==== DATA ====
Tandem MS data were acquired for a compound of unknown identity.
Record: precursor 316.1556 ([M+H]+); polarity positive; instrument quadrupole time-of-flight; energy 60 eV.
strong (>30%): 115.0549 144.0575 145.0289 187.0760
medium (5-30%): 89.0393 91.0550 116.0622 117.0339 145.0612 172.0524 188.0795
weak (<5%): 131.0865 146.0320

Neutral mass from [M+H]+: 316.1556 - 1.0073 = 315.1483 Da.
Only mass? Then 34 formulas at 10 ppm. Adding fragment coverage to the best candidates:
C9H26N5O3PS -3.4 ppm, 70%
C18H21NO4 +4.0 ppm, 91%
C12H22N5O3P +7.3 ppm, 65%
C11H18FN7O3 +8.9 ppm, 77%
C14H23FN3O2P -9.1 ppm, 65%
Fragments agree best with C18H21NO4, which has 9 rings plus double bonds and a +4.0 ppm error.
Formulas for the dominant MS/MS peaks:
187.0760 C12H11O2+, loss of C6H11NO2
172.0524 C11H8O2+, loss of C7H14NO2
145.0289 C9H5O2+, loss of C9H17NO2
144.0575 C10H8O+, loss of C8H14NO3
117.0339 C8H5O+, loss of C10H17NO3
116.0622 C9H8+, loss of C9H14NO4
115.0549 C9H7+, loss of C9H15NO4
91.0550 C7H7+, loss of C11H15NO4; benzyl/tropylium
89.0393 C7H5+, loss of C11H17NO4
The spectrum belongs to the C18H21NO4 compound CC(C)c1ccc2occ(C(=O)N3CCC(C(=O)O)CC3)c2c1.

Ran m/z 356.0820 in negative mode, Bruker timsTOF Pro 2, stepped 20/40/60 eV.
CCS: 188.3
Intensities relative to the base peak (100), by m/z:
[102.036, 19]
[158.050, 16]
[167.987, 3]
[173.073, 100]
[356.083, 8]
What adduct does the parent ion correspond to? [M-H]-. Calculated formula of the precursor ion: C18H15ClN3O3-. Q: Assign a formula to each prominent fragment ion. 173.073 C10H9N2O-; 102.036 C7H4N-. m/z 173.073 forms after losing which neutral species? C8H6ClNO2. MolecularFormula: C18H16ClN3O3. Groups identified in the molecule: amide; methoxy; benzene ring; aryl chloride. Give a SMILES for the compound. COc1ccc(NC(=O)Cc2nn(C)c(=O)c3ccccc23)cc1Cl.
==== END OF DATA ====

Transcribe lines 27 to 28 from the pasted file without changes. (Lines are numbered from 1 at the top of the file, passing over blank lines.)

Intensities relative to the base peak (100), by m/z:
[102.036, 19]